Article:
The hospital room where White House press secretary James S. Brady is recuperating from brain injury is filled with teddy bears, sent by well-wishers from all over the country.
Sarah Brady's favorite, according to Brady's surgeon, Dr. Arthur I. Kobrine, "is a little teddy bear that is obviously not new, that belonged to some little kid -- and that has two bandages on his head."
From Kobrine's description, Brady sounds rather like that teddy: less than two weeks after a bullet slammed into the right side of his brain he is a bit battered, a bit subdued, but still very much the Bear.
He has grown quieter in the last few days than he was earlier, Kobrine said in an interview. "I think the impact of what's happened to him is registering," he said. "His cognitive functions have improved to the point where he's aware of his injury and the impact his injury will have on his life.
"He's talking to us whenever we go in the room," he added. "It's just that he was so bubbly for a couple of days -- the tendency is for all of us to want him to go right back to work . . . That's unrealistic."
The reality for Brady is that recovery will take months of physical therapy, and plenty of emotional support from family and friends. But the reality is also that his recovery, according to Kobrine, is "extraordinary." His chances of even surviving were one in 10.
Barring complications, Kobrine now expects him not only to survive, but to walk, perhaps with a cane, and eventually to go back to doing the kind of work he was doing before his injury. He believes the most serious lasting effect of the wound will be weakness of his left arm and hand.
"I've . . . been encouraging him, telling him that he's done very well . . . that he's going to have to work very hard in the future, but that things look good for him," Kobrine said.
He said Brady's eyelids are still purple from the massive bleeding caused when the bullet struck his forehead. He still cannot open his left eye fully. wIts lid was so swollen that an ophthalmologist had to make incisions during his surgery to relieve dangerous pressure on the eyeball.
He said Brady sleeps much of the day, like many patients recovering from brain operations. However, he sits up and eats his meals, using his right hand. He reads aloud from newspapers and the Congressional Record.
Earlier this week he asked his wife to call Pete Teely, Vice President Bush's press secretary, and according to Kobrine engaged in "what was a normal conversation -- both in content and . . . logical function."
He also jokes, as when he told his wife, "It looks like the Bear was in the wrong place at the wrong time." Kobrine said Sarah Brady tells him she hasn't noticed any change in her husband's sense of humor.
Even though an estimated 20 percent of the right half of Brady's brain is gone -- destroyed by the bullet, damaged by bleeding or removed during surgery -- Kobrine said Brady shows none of the emotional sluggishness or apathy typical of "lobotomy" patients.
He said that is not surprising, since the damage was almost entirely limited to the frontal lobe on the right side of his brain, the so-called "non-dominant" side.
Other than controlling voluntary movement on the left side of the body, the right frontal lobe seems relatively unnecessary for normal human functioning, at least as measured by neurologists, he said. People who have most of the area removed because of brain tumors often recover almost fully.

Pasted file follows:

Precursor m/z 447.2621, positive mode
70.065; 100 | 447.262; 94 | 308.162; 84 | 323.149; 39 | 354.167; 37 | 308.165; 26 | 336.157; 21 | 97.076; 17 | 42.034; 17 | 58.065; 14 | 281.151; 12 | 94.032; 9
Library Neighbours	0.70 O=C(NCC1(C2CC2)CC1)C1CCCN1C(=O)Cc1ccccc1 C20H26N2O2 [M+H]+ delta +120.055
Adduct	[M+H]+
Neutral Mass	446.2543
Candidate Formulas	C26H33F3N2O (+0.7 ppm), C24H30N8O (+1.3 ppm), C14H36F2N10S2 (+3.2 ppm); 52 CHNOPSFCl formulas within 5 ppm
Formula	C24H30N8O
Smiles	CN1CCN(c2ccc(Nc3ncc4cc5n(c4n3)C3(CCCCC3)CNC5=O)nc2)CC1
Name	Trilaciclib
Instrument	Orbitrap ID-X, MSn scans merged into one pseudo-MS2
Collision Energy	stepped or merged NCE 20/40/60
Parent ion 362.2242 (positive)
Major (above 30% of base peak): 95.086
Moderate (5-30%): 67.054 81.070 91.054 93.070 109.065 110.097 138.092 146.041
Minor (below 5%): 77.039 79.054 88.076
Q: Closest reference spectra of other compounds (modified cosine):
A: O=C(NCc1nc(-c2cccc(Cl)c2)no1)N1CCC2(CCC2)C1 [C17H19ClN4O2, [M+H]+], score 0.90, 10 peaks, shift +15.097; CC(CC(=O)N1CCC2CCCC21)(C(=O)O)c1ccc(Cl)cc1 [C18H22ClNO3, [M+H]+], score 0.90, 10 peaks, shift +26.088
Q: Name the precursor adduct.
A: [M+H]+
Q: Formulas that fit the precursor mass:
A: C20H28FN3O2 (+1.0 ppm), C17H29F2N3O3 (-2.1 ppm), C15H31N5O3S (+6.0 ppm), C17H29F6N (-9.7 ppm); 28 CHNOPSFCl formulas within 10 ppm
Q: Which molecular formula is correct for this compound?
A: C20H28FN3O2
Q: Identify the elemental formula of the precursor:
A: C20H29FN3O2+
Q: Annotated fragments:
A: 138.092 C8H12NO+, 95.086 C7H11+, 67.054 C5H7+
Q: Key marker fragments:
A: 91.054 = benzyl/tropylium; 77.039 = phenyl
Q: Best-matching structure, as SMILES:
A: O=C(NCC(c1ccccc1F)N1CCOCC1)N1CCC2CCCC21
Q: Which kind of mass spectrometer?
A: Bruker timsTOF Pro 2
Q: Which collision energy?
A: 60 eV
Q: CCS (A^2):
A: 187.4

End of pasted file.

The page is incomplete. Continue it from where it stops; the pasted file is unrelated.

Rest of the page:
"The kind of testing we do in 1981 suggests it doesn't do as much as other areas of the brain," he said. "One hundred years from now, when we're far more sophisticated, we'll realize there are functions to that part of the brain. Now, maybe other areas take over those functions when the non-dominant frontal lobe isn't working.
"It would have been an entirely different ball of wax if it had been a mirror-image injury," he said. Identical damage to the dominant left frontal lobe might well have left Brady unable to speak and radically altered his personality.
He said the outcome also would have been different if Brady had not reached a hospital and gotten treatment within 10 minutes. The immediate measures taken in George Washington University Hospital emergency room -- intravenous mannitol and steroids and hyperventilation of his lungs with oxygen -- in effect saved his life, he said.
By retarding the swelling of the brain, already under perilous pressure from bleeding deep within the tissue, those measures "gave us an hour" to get a CAT-scan that showed the site of damage and get Brady to the operating room, he said.
Even so, had the surgeons not operated to remove blood and stop the bleeding, Brady "would have died within a couple of hours," he said.
Brady was taken off antibiotics Thursday morning, and has had no fever since. Kobrine is encouraged that there has been no sign of infection, one of the greatest risks from a bullet that propelled germ-laden fragments of skin and bone into his brain.
Although infections can occur even years after such an injury, Kobrine said if no infection develops during the next week the danger will be mostly past.
He said Brady will have to be watched carefully for any buildup of pressure from fluid inside his skull. For at least a year, he will also have to take medicine to prevent seizures, another possible consequence of brain injury.
So far, Brady can move his left side only a little at the shoulder and hip. But Kobrine is hopeful that Brady's strength will increase in the next few weeks.
The hospital's physical therapists believe that even with the control he already has, he will be able to walk with a cane. Kobrine said they are planning a program of strengthening and walking exercises.
Kobrine said Brady's daughter, Melissa, has spent a lot of time at the hospital, and that his wife, Sarah, hardly leaves his side.
"She's impressed me tremendously as a strong, solid, good person," he said.